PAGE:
Free
Poster Session
Issue Date: July 2015
Published Online: July 01, 2015
Updated: April 30, 2020
Concurrent Validity of the Adult/Adolescent Sensory History (ASH)
Author Affiliations
  • SPIRAL Foundation, Newton, Massachusetts
Article Information
Sensory Integration and Processing / Assessment/Measurement
Poster Session   |   July 01, 2015
Concurrent Validity of the Adult/Adolescent Sensory History (ASH)
American Journal of Occupational Therapy, July 2015, Vol. 69, 6911500193. https://doi.org/10.5014/ajot.2015.69S1-PO6097
American Journal of Occupational Therapy, July 2015, Vol. 69, 6911500193. https://doi.org/10.5014/ajot.2015.69S1-PO6097
Abstract

Date Presented 4/18/2015

Adults aged 18 to 95 yr completed the Adult/Adolescent Sensory History (ASH) and the Adult/Adolescent Sensory Profile (AASP). Results show strong correlations between the two measures, providing support for construct validity of the ASH as a measure of sensory processing.

SIGNIFICANCE: The Adult/Adolescent Sensory Profile (AASP) is the only published measure of sensory processing in adults; however, it lacks adequate representation of sensory discrimination and praxis skills. The Adult/Adolescent Sensory History (ASH) addresses this gap and presents results in a manner that facilitates individualized treatment planning.
INNOVATION: The ASH’s unique design of having diagnostic criteria for areas of praxis, posture, and sensory discrimination informs clinicians with a more holistic diagnosis and treatment plan for their patients with sensory processing disorder (SPD). This tool is unique in the information provided, which supports clinical reasoning to support treatment planning. It also addresses areas of praxis, posture, and discrimination of sensory inputs not addressed by current measures.
Total scores and similar section scores on the ASH and AASP are strongly correlated, suggesting that both instruments measure similar underlying constructs and components of sensory processing. Extensive research exists on how children process sensory information, but there is far less research on how sensory processing affects adults. In this study, we examined concurrent validity of the ASH in relation to the AASP—the current gold standard for measuring adult sensory processing—through comparison of total and appropriate section scores of the measures.
METHOD: We used a cross-sectional, correlational study design and a convenience sample. Participants included adults aged 18 to 95 yr who had no neurological motor coordination problem, who had no mental health diagnosis or low-functioning autism, and who were able to independently complete study measures.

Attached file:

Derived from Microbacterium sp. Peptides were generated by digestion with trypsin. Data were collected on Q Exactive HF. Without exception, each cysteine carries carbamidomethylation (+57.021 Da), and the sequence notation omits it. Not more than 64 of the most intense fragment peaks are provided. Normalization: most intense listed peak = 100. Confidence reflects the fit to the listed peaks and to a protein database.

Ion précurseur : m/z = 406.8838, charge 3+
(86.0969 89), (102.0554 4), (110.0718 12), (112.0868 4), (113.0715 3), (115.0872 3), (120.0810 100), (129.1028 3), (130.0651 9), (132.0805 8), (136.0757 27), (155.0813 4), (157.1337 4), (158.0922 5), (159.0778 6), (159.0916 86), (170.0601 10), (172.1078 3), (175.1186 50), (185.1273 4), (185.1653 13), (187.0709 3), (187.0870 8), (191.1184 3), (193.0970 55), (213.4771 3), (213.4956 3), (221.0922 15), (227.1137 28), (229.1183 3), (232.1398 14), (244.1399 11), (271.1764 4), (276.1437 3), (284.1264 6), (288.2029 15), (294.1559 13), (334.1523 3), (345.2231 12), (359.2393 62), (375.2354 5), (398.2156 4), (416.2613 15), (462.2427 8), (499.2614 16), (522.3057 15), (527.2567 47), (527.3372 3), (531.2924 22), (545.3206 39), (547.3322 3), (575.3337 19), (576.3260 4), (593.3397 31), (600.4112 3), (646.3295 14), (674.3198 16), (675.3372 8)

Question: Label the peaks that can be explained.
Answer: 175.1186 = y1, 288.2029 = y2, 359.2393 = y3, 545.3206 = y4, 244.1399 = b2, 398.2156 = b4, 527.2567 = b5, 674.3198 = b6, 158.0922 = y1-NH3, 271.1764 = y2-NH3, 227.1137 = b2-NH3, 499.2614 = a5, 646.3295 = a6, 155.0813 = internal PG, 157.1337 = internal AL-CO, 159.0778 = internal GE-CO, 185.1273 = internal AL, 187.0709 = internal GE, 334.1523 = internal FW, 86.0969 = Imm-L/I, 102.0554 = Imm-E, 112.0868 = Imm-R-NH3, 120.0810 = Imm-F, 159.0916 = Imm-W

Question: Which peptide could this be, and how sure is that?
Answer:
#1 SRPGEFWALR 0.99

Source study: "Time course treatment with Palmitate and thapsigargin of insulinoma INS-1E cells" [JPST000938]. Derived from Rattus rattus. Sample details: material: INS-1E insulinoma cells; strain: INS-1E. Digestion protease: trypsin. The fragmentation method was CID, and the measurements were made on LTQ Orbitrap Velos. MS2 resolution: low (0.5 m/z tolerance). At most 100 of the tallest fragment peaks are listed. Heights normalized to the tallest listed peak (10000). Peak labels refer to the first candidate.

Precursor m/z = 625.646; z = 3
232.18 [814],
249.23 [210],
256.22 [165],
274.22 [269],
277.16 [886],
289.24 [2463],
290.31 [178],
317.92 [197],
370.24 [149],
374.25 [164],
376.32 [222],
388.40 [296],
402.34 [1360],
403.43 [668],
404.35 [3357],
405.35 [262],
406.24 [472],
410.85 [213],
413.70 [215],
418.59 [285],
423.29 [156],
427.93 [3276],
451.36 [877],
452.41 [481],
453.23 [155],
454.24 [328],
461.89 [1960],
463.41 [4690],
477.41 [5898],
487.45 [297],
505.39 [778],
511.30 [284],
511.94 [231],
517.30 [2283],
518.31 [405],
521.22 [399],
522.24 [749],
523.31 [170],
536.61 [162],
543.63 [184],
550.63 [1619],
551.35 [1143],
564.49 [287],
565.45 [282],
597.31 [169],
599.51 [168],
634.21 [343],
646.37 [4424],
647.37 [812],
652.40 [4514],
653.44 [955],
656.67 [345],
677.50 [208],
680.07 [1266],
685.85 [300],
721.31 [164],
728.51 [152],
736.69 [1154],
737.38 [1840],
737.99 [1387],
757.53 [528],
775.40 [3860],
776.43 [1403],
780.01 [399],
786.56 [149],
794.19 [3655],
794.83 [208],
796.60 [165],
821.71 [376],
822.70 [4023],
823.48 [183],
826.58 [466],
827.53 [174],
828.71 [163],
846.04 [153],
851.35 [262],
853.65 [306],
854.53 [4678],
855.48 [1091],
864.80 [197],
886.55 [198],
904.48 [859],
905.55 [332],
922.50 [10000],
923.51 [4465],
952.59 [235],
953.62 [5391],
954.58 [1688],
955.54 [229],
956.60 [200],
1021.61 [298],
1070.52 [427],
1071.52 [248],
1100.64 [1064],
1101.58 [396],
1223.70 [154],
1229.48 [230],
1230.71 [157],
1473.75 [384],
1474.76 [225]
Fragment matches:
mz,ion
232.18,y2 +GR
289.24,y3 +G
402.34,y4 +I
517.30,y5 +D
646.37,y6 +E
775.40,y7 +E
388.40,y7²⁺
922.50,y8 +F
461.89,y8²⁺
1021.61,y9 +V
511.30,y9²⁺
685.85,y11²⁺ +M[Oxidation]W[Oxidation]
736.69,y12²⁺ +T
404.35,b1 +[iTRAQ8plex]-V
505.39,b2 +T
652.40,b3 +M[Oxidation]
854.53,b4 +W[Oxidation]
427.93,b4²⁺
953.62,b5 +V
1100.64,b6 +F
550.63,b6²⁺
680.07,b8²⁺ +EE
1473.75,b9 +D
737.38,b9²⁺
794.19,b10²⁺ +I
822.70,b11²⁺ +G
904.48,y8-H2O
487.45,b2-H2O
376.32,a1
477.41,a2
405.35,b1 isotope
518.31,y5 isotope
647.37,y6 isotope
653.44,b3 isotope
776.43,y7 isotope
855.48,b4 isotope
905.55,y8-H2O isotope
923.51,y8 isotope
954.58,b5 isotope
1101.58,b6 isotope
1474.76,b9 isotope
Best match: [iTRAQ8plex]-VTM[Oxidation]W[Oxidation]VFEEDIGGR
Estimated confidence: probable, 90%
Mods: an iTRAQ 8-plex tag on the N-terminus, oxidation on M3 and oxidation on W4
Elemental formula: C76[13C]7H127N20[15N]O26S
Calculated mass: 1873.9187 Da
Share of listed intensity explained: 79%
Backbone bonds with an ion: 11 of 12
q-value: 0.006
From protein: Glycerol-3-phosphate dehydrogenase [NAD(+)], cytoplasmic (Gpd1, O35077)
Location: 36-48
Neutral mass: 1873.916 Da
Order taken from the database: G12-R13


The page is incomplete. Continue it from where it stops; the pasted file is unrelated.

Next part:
The ASH is a 188-question, self-report sensory questionnaire for adults examining sensory processing in 7 sensory systems and 13 areas of modulation, discrimination, postural control, praxis, and social–emotional function. Total score, sensory section, and subsection scores are obtained. The AASP is a self-report questionnaire for adults examining sensory processing in adults. Results are reported in sensory-processing styles of low registration, sensory sensitivity, sensory seeking, and sensory avoiding. Using one-tailed Pearson correlations, we compared total scores on the ASH to total scores on the AASP as well as corresponding subsections of the measures.
RESULTS: Results show strong correlations between total scores (r = .78) of the measures. Most subscales (Visual/Spatial, Auditory, Movement, Activity/Social Emotional, and Touch) had moderate to strong significant positive correlations (rs = .54 to .69) except Taste and Smell (r = .31). ASH subscales of Modulation, Discrimination, Praxis, Postural Control, and Proprioceptive Processing were strongly and significantly (p < .01) correlated with subsections of all AASP quadrants except sensory seeking. Discrimination subscore on the ASH correlated strongly with low registration on the AASP (r = .80). The sensory-seeking quadrant on the AASP did not correlate significantly with any ASH scale except for negatively with Praxis.
CONCLUSION: The results of this study show that the ASH and AASP both measure the underlying construct of sensory processing, providing evidence of the construct validity of the ASH. The limitation of this study is the oversampling of the typical population, which could have affected the range of scores of the study. In additional studies, researchers should investigate the relationship between typical and atypical populations using ASH and AASP as measures of SPD.